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Solutions for Chapter 3-3: Data Description

Elementary Statistics: A Step by Step Approach | 7th Edition | ISBN: 9780073534978 | Authors: Allan G. Bluman

Full solutions for Elementary Statistics: A Step by Step Approach | 7th Edition

ISBN: 9780073534978

Elementary Statistics: A Step by Step Approach | 7th Edition | ISBN: 9780073534978 | Authors: Allan G. Bluman

Solutions for Chapter 3-3: Data Description

Solutions for Chapter 3-3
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Textbook: Elementary Statistics: A Step by Step Approach
Edition: 7
Author: Allan G. Bluman
ISBN: 9780073534978

Since 36 problems in chapter 3-3: Data Description have been answered, more than 15317 students have viewed full step-by-step solutions from this chapter. This expansive textbook survival guide covers the following chapters and their solutions. Elementary Statistics: A Step by Step Approach was written by and is associated to the ISBN: 9780073534978. Chapter 3-3: Data Description includes 36 full step-by-step solutions. This textbook survival guide was created for the textbook: Elementary Statistics: A Step by Step Approach, edition: 7.

Key Statistics Terms and definitions covered in this textbook
  • Analysis of variance (ANOVA)

    A method of decomposing the total variability in a set of observations, as measured by the sum of the squares of these observations from their average, into component sums of squares that are associated with speciic deined sources of variation

  • Bayes’ theorem

    An equation for a conditional probability such as PA B ( | ) in terms of the reverse conditional probability PB A ( | ).

  • Binomial random variable

    A discrete random variable that equals the number of successes in a ixed number of Bernoulli trials.

  • Coeficient of determination

    See R 2 .

  • Completely randomized design (or experiment)

    A type of experimental design in which the treatments or design factors are assigned to the experimental units in a random manner. In designed experiments, a completely randomized design results from running all of the treatment combinations in random order.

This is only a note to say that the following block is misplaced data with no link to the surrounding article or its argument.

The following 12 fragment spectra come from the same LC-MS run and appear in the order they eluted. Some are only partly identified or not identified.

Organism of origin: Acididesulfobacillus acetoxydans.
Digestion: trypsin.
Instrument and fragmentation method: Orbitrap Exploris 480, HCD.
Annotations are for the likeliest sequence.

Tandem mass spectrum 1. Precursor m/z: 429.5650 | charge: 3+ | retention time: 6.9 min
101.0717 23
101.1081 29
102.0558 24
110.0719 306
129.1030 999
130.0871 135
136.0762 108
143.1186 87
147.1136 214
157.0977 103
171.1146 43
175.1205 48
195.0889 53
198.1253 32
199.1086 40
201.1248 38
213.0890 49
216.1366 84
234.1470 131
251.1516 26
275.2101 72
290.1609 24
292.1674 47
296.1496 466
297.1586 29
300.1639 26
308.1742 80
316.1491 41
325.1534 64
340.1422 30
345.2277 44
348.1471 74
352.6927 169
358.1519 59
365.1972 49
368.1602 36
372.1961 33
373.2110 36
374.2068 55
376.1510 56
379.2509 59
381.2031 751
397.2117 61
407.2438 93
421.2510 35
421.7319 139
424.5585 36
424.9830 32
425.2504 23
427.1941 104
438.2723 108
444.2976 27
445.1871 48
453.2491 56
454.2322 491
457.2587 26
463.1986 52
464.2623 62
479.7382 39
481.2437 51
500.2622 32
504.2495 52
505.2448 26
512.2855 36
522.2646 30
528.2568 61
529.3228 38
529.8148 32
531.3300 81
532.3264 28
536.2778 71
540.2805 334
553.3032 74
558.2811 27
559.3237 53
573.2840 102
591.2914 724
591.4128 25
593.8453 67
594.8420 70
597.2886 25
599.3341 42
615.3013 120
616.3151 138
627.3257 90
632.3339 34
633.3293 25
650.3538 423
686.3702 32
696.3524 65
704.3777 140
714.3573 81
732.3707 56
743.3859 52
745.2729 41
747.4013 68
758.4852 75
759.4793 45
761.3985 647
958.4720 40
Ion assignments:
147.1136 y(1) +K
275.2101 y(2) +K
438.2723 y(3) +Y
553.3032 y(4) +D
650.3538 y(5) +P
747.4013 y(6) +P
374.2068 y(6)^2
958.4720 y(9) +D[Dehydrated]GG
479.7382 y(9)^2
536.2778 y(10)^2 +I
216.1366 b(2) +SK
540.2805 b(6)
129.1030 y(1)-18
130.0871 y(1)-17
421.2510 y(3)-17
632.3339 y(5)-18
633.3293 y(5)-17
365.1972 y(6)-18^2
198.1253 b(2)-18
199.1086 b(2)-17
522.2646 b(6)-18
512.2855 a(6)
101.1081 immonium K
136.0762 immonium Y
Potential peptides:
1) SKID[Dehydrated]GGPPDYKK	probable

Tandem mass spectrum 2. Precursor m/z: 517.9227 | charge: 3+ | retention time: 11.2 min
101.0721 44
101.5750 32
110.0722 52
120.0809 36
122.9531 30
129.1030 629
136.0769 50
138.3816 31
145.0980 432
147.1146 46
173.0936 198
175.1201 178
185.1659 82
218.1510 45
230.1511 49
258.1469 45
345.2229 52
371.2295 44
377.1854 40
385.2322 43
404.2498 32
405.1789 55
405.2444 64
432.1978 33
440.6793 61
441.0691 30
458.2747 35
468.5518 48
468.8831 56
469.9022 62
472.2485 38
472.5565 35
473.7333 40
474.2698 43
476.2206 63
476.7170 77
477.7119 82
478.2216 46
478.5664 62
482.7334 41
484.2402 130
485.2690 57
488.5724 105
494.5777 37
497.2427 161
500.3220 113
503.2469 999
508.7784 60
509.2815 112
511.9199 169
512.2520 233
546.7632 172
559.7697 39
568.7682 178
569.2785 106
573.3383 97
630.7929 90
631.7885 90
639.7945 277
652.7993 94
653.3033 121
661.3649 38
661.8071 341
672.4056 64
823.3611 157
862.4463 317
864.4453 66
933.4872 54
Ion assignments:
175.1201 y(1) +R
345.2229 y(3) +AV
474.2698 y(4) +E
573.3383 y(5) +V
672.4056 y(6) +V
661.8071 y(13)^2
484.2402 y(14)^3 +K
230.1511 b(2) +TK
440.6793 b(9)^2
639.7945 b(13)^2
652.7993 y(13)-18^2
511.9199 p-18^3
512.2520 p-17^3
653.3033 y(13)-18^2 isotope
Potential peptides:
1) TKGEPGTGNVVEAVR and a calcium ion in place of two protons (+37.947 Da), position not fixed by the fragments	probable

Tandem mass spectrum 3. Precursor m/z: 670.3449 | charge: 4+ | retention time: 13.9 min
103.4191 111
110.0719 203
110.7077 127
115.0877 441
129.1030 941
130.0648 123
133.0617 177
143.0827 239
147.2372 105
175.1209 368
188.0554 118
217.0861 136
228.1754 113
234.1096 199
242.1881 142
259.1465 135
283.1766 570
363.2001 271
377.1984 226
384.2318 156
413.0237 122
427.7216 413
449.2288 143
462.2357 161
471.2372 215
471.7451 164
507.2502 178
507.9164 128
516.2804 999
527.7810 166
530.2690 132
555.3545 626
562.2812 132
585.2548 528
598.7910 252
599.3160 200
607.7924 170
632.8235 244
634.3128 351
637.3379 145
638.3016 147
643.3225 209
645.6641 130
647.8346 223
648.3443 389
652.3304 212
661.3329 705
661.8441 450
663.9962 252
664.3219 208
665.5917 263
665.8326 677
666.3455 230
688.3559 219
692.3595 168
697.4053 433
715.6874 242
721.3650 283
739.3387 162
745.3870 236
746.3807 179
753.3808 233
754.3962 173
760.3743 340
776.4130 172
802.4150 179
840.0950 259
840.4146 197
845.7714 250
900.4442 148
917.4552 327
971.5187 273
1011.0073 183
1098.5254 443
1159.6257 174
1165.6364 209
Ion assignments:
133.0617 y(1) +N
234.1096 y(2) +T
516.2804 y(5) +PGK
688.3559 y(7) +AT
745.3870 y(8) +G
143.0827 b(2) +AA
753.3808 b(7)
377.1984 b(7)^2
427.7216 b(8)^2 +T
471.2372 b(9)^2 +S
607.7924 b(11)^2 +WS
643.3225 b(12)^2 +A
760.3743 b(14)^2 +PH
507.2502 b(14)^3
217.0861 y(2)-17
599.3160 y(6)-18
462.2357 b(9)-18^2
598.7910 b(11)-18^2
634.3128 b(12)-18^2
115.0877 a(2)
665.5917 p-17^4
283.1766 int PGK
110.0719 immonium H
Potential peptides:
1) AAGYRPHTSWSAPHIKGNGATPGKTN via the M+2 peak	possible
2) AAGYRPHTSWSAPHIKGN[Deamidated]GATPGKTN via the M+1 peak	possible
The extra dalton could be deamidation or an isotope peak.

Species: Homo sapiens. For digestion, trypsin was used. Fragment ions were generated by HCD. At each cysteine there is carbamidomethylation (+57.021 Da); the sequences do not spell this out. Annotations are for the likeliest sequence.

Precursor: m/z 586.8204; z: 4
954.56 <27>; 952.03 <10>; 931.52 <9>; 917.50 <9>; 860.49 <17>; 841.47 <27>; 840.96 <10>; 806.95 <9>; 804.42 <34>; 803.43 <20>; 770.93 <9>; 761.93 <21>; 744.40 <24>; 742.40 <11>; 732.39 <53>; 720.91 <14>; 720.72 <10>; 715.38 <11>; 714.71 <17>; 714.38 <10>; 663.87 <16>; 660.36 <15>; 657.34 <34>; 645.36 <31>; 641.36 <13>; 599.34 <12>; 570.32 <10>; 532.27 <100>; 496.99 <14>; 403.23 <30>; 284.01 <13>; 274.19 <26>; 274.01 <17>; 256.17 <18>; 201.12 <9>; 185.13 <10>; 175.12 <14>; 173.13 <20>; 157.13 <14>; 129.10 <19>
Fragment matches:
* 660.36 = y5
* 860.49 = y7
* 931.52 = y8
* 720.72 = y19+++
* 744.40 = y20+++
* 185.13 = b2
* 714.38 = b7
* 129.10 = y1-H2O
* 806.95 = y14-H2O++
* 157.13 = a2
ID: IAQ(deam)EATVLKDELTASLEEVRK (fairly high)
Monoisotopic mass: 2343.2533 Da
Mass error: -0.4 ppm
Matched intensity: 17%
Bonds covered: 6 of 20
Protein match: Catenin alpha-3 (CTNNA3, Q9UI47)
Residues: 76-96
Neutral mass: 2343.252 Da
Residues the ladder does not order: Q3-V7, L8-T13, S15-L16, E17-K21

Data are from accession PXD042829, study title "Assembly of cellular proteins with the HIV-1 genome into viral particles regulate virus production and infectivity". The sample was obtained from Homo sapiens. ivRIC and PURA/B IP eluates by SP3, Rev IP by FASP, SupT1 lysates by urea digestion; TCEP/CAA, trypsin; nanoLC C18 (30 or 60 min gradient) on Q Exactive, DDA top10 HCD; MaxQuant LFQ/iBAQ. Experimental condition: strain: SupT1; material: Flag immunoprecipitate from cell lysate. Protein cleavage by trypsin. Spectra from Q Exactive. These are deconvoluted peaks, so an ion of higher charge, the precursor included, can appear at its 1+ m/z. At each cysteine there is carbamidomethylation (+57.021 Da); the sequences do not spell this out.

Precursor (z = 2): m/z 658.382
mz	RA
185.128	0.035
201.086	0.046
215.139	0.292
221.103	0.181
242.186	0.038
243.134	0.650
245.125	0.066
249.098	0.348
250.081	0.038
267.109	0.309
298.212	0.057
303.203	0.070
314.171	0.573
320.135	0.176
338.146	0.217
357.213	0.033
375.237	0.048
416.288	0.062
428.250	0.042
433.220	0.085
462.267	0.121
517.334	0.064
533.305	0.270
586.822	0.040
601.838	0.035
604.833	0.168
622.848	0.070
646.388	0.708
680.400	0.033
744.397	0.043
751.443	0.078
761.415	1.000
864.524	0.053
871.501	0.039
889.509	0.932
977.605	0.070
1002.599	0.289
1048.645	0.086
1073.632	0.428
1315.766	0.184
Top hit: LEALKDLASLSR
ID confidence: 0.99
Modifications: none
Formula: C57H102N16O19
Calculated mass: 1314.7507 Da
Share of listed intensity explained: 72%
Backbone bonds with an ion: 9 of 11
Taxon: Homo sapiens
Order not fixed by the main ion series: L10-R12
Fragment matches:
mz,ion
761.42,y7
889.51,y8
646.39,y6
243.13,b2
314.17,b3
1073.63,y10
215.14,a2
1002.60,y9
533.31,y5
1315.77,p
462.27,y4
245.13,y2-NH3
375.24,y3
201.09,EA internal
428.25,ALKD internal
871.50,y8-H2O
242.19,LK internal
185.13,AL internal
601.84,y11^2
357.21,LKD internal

• Conditional probability

    The probability of an event given that the random experiment produces an outcome in another event.

  • Conditional probability mass function

    The probability mass function of the conditional probability distribution of a discrete random variable.

  • Conditional variance.

    The variance of the conditional probability distribution of a random variable.

  • Conidence interval

    If it is possible to write a probability statement of the form PL U ( ) ? ? ? ? = ?1 where L and U are functions of only the sample data and ? is a parameter, then the interval between L and U is called a conidence interval (or a 100 1( )% ? ? conidence interval). The interpretation is that a statement that the parameter ? lies in this interval will be true 100 1( )% ? ? of the times that such a statement is made

  • Consistent estimator

    An estimator that converges in probability to the true value of the estimated parameter as the sample size increases.

  • Correlation coeficient

    A dimensionless measure of the linear association between two variables, usually lying in the interval from ?1 to +1, with zero indicating the absence of correlation (but not necessarily the independence of the two variables).

  • Covariance

    A measure of association between two random variables obtained as the expected value of the product of the two random variables around their means; that is, Cov(X Y, ) [( )( )] =? ? E X Y ? ? X Y .

  • Cumulative sum control chart (CUSUM)

    A control chart in which the point plotted at time t is the sum of the measured deviations from target for all statistics up to time t

  • Defect concentration diagram

    A quality tool that graphically shows the location of defects on a part or in a process.

  • Deming’s 14 points.

    A management philosophy promoted by W. Edwards Deming that emphasizes the importance of change and quality

  • Design matrix

    A matrix that provides the tests that are to be conducted in an experiment.

  • Experiment

    A series of tests in which changes are made to the system under study

  • False alarm

    A signal from a control chart when no assignable causes are present

  • First-order model

    A model that contains only irstorder terms. For example, the irst-order response surface model in two variables is y xx = + ?? ? ? 0 11 2 2 + + . A irst-order model is also called a main effects model

  • Geometric mean.

    The geometric mean of a set of n positive data values is the nth root of the product of the data values; that is, g x i n i n = ( ) = / w 1 1 .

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